Sweltering temperatures also make parents’ caregiving much more difficult. Some Chinese parents complain about transportation safety because, due to the discomfort of hot air, children are not willing to wear the helmet or struggle with it when taking electric bike rides. Many parents, therefore, have to keep children at home, which substantially increases childcare responsibilities and considerably interferes with their work.
Even professional care providers encounter severe difficulties in service delivery. Exacerbated by the heat, behavioral, emotional, and communication challenges of children make it more challenging for practitioners to provide high-quality services. Furthermore, service facilities and infrastructures may not be equipped well to handle the extreme weather. Some agencies have to scale back the serving capacity due to power outage, and others have to increase their budget to accommodate extra utility costs. One interviewed agency reports the absence of at least two-thirds of children in high-temperature days.
All of these barriers together may impose a high risk for health and development of children with autism in China. The interruption of healthcare and early intervention for children during heatwaves may have long-term impacts on health. Given the size of the autism population in China and the significant impacts of climate change on health, this public health challenge has to be tackled through a well-designed, well-specified, and well-implemented health policy plan. This will also inform health policies for other populations in the context of climate changes. With record high temperatures, children with autism need more support.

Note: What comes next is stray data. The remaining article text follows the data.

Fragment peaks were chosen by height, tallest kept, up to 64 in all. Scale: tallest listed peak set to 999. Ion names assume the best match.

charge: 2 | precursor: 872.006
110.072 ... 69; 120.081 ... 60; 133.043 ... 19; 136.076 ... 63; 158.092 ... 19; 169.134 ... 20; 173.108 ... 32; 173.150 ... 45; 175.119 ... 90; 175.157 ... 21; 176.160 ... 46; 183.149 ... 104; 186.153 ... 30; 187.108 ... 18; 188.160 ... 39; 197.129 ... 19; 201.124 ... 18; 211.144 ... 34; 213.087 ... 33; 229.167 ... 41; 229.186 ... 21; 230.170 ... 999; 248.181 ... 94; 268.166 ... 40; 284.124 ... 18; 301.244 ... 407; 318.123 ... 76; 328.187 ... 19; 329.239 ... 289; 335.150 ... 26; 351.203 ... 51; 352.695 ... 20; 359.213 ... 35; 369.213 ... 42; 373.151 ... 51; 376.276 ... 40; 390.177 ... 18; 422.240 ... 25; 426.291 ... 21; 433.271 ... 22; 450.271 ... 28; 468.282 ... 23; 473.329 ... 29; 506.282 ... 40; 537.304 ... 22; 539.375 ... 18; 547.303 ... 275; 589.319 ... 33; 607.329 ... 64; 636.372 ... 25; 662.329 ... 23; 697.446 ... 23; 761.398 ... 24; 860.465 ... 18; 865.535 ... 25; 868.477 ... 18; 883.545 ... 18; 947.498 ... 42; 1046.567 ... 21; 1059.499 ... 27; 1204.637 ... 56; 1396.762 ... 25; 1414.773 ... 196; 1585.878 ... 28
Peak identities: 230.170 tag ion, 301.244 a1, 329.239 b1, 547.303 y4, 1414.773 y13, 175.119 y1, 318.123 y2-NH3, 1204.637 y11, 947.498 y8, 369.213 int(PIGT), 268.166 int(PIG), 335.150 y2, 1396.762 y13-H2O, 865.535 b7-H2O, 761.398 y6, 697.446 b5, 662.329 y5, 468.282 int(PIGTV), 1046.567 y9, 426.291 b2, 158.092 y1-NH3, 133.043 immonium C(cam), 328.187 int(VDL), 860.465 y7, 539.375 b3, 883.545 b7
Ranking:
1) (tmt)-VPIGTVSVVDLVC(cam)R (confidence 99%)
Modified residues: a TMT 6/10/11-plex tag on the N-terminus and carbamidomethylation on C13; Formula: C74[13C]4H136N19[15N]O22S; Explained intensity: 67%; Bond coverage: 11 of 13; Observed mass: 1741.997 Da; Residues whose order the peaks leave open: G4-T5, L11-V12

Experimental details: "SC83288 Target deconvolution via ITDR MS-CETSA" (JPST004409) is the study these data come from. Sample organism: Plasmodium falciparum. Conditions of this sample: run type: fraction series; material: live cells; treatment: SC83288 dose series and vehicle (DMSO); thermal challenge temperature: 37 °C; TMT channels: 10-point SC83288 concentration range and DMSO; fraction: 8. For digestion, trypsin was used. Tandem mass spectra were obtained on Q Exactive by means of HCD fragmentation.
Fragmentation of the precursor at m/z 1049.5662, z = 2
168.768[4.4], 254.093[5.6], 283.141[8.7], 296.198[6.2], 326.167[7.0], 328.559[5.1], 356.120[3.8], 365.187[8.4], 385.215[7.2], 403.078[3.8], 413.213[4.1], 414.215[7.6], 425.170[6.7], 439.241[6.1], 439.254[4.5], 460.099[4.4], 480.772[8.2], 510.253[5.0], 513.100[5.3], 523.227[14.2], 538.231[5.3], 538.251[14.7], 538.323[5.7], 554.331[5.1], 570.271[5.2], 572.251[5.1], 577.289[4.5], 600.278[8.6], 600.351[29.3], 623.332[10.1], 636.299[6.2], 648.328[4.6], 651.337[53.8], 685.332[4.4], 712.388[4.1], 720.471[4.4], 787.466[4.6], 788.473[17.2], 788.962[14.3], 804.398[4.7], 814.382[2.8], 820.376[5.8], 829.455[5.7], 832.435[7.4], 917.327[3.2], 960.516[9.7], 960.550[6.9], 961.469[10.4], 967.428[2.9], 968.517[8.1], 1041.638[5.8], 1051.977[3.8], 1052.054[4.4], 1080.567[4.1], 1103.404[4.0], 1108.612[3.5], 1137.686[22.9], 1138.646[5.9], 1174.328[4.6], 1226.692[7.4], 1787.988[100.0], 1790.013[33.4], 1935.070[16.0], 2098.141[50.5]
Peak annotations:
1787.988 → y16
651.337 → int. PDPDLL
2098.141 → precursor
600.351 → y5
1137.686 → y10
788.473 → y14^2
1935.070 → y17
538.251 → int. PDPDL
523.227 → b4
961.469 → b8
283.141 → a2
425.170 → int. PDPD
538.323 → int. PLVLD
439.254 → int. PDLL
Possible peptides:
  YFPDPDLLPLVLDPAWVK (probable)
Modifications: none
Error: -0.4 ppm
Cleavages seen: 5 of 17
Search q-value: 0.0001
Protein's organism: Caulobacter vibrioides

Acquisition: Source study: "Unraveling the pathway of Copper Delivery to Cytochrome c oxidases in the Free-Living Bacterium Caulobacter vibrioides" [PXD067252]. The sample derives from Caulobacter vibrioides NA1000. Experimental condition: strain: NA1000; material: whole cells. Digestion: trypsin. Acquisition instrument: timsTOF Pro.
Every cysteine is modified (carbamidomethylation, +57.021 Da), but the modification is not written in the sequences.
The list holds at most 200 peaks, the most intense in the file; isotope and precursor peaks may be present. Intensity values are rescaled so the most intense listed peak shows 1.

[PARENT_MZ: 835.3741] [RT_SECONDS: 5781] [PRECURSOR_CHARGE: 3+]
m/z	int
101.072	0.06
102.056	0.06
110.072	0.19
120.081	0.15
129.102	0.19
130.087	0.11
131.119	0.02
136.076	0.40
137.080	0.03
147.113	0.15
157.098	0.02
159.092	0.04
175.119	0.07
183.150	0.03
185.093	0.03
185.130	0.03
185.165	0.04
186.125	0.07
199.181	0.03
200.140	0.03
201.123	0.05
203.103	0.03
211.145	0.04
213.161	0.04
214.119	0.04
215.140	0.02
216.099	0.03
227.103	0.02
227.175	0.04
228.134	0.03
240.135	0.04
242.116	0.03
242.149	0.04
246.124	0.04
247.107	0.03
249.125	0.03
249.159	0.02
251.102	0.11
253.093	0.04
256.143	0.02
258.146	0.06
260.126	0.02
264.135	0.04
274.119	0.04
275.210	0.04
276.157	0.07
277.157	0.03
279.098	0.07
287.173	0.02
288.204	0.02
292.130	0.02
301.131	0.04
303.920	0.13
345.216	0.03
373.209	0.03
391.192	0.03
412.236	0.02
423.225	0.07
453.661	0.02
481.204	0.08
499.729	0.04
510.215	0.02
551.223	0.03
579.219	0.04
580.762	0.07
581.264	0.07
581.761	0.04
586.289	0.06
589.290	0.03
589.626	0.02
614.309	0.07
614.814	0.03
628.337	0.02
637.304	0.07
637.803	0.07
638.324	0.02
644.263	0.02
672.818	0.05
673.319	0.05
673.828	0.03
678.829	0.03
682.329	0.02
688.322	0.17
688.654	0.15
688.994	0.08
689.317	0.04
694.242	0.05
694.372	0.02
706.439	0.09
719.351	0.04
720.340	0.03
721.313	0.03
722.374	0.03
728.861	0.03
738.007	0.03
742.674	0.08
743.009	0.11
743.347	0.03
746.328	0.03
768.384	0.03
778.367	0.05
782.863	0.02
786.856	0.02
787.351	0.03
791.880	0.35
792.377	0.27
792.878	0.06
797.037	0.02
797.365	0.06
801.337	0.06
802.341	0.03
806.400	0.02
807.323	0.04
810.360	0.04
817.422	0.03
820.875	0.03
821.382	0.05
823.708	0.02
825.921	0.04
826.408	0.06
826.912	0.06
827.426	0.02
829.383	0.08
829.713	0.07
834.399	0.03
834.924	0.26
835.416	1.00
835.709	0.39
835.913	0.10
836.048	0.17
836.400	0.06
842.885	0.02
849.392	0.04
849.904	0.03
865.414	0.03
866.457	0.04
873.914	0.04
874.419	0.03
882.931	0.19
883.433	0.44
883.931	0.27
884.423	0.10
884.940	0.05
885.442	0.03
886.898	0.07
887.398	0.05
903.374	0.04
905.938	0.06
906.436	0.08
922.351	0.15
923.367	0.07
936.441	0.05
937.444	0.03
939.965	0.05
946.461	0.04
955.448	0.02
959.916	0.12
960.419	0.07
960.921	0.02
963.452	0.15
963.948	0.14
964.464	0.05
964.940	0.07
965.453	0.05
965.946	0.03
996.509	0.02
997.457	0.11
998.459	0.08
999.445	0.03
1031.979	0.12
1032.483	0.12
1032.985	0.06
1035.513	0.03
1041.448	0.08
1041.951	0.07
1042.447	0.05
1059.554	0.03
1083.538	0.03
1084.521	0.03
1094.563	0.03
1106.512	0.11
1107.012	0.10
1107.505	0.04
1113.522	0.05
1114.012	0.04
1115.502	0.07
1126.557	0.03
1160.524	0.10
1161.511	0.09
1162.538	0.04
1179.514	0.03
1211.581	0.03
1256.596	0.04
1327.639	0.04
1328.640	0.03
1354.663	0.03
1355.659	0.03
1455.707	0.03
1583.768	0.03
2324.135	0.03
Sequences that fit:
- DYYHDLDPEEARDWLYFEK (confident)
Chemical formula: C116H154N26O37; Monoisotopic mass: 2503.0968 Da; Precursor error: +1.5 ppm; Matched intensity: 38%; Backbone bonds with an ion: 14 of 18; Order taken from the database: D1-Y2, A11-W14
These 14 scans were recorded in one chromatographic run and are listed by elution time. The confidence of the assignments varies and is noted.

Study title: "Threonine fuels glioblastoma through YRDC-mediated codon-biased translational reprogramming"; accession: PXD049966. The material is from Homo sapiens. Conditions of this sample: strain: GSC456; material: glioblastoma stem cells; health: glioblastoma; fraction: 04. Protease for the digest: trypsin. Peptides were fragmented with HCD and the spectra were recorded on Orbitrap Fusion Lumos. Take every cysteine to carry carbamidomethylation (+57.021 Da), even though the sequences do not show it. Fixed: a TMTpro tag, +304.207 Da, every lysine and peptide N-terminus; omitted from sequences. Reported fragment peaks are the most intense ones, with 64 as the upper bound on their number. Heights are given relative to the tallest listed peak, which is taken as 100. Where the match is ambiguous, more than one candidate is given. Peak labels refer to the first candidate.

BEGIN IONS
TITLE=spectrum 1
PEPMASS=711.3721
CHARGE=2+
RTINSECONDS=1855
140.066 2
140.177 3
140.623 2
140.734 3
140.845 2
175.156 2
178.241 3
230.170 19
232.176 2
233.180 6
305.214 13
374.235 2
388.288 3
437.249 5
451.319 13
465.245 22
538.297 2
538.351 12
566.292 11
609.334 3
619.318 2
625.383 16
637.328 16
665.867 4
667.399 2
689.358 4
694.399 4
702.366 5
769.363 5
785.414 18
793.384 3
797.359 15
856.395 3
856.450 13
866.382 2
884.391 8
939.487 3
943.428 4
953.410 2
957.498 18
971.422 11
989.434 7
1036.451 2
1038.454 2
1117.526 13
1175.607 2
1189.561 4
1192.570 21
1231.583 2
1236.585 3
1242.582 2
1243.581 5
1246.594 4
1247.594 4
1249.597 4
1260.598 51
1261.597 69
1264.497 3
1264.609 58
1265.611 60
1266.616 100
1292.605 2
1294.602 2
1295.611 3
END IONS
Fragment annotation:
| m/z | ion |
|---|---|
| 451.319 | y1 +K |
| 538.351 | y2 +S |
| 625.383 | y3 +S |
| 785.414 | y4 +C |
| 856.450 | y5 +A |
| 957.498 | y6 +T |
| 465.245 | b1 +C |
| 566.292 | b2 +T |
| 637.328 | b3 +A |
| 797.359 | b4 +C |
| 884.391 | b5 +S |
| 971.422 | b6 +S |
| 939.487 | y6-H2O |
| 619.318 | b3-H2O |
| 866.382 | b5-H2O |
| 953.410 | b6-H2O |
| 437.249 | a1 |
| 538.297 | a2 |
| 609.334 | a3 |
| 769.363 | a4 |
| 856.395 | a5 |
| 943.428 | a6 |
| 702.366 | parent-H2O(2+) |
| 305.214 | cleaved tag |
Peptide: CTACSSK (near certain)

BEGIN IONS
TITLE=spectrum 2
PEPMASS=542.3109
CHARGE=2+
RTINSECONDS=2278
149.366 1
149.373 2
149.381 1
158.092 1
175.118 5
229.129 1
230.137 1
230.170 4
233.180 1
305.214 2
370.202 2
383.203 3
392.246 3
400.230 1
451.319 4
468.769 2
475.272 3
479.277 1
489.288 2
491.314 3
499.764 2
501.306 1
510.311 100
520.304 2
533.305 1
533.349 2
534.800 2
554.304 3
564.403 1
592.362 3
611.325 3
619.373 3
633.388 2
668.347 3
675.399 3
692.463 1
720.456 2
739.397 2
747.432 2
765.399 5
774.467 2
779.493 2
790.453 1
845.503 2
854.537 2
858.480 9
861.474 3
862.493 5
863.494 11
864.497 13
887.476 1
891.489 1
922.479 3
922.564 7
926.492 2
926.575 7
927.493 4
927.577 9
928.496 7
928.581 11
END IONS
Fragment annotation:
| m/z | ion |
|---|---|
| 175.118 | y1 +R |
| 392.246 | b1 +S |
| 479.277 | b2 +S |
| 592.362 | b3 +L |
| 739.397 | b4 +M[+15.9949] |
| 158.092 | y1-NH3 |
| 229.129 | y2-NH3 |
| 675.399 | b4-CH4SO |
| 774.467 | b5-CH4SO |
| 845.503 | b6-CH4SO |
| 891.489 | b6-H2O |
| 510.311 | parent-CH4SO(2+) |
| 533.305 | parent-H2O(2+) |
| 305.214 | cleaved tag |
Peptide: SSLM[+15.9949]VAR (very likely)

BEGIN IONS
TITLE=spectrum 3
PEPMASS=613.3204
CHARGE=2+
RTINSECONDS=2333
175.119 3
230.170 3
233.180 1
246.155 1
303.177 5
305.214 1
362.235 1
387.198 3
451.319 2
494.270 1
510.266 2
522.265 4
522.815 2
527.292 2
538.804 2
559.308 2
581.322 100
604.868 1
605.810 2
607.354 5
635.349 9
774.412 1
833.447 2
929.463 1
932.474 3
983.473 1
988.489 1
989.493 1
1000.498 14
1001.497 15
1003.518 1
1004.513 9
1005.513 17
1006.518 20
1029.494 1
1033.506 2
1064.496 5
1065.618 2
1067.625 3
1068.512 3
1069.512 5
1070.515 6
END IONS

1. Howard S, Krishna G. How hot weather kills: the rising public health dangers of extreme heat. BMJ 2022;378:o1741. https://doi.org/10.1136/bmj.o1741.
2. Jain Y, Jain R. India and Pakistan emerge as early victims of extreme heat conditions due to climate injustice. BMJ 2022;377:o1207. https://doi.org/10.1136/bmj.o1207.
3. Hussain, Z. UK heatwave piles further pressure on stretched NHS services. BMJ 2022;378:o1834. https://doi.org/10.1136/bmj.o1834.
4. Wang, W. Hotter, longer and more widespread heat waves scorch China. New York Times, July 26, 2022. https://www.nytimes.com/2022/07/26/world/asia/china-heat-wave.html#:~:te....
5. Zhen, L. China heatwave brings record high temperatures to Shanghai and other cities. South China Morning Post, July 14, 2022. https://www.scmp.com/news/china/politics/article/3185316/china-heatwave-....
6. Kendall T, Megnin-Viggars, O, et al. Management of autism in children and young people: summary of NICe and SCIE guidance. BMJ 2013;347:I4865. https://doi.org/10.1136/bmj.I4865.
7. Zachor D, Vardi S, et al. The effectiveness of an outdoor adventure programme for young children with autism spectrum disorder: a controlled study. Developmental Medicine & Child Neurology 2017;59(5): 550-556.
Competing interests: No competing interests